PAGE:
The recent publicity surrounding increased fees and ethical conduct at America’s largest banks has resulted in a consumer backlash. This has led many customers to move their accounts from large banks to small local ones. It has also prompted some individuals to consider credit unions.
Before opening an account at a credit union, it would be a good idea to understand how it compares to a bank.
Banks are for-profit business corporations typically owned by private investors and governed by a board of directors chosen by the stockholders. They may be community, regional, or national, and generally conduct business to maximize profits and share price.
Credit unions are not-for-profit financial cooperatives owned by their members and governed by a board of directors elected by those members. In many ways, they are like mutual banks, but credit unions are always non-profit. They are usually run locally, and generally conduct business for the mutual benefit and general welfare of their member owners.
Like banks, credit unions accept deposits from their members and use them to make loans. However, credit union deposits are regarded as purchases of shares, so account holders are actually part owners in the organization.
Banks’ earnings are returned to stockholders in the form of dividends and stock value. Credit unions’ earnings are returned to members in the form of lower interest rates on loans and higher dividends on savings.
Usually, there is a common bond among the credit union members, such as belonging to the same organization, working for the same employer or living in the same geographical area. About 25% of credit unions are community based, which means that many individuals meet the requirements to join a credit union in their area.
Banks typically offer a broader array of services than credit unions. These offerings may include investment services, credit cards, foreign currencies, etc. Most banks offer more convenient access to your money nationally and internationally through large retail branch and ATM networks.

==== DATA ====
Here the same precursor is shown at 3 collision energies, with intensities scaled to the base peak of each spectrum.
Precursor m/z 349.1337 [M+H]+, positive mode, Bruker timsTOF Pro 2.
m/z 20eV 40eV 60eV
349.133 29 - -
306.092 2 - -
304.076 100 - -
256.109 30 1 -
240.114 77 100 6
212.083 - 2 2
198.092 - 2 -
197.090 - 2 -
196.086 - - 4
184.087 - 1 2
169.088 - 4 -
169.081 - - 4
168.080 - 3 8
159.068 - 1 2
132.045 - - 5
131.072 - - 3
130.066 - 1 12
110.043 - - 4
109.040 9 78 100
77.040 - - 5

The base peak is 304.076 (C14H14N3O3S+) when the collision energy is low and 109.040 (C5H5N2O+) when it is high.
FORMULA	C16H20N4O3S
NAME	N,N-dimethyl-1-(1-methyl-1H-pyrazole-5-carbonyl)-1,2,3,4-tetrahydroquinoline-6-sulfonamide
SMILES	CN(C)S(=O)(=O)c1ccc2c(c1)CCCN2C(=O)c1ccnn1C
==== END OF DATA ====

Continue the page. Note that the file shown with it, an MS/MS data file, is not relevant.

Credit Unions usually focus on consumer deposit and loan services, such as mortgage, automobile and personal loans. While credit unions also have retail branches and ATM’s, their availability is limited outside the local community. Some credit unions have linked their ATM networks to mitigate this problem.
Many members claim that their credit unions provide better and more personalized service levels than their banks. These claims are backed up by consumer surveys such as the latest
American Customer Satisfaction Index survey. This survey showed that credit unions ranked 87 out of 100 in customer satisfaction versus a score of 75 out of 100 for banks.
Credit unions and banks are backed by different insurance funds, but the coverage is very similar. Credit unions are insured by the National Credit Union Share Insurance Fund (NCUSIF) while banks are insured by the Federal Deposit Insurance Corporation (FDIC). Both funds are backed by the full faith and credit of the U.S. Government and in most cases account holders are insured for up to $250,000. Some individuals with multiple bank accounts may have higher coverage.
While a number credit unions fared well during the recent recession, they were not immune from the problems that plagued the banks. Two of the largest credit unions, U.S. Central Credit Union and Wescorp, were taken over by the federal government in March, 2009.
Which Should You Choose?
Most banks do tend to offer more products and easier access to your money, while credit unions tend to offer better rates and improved service for its members. How can you possibly choose? Fortunately, you may not need to. For some consumers, a good option is to use both.
For example, you can open a savings account and get a loan at a credit union while maintaining a checking account at a bank. This allows you to take advantage of the better savings and loan rates at the credit union while still providing access to large ATM networks and other products at the bank.
In fact, you can usually link accounts online so that you can easily move money between your credit union and bank accounts.
At the end of the day, the best choice will depend on your personal situation. We hope this post has explained some of the options available to you, but before you make any decisions, you should consult with your financial advisor to make the best decision for your individual circumstances.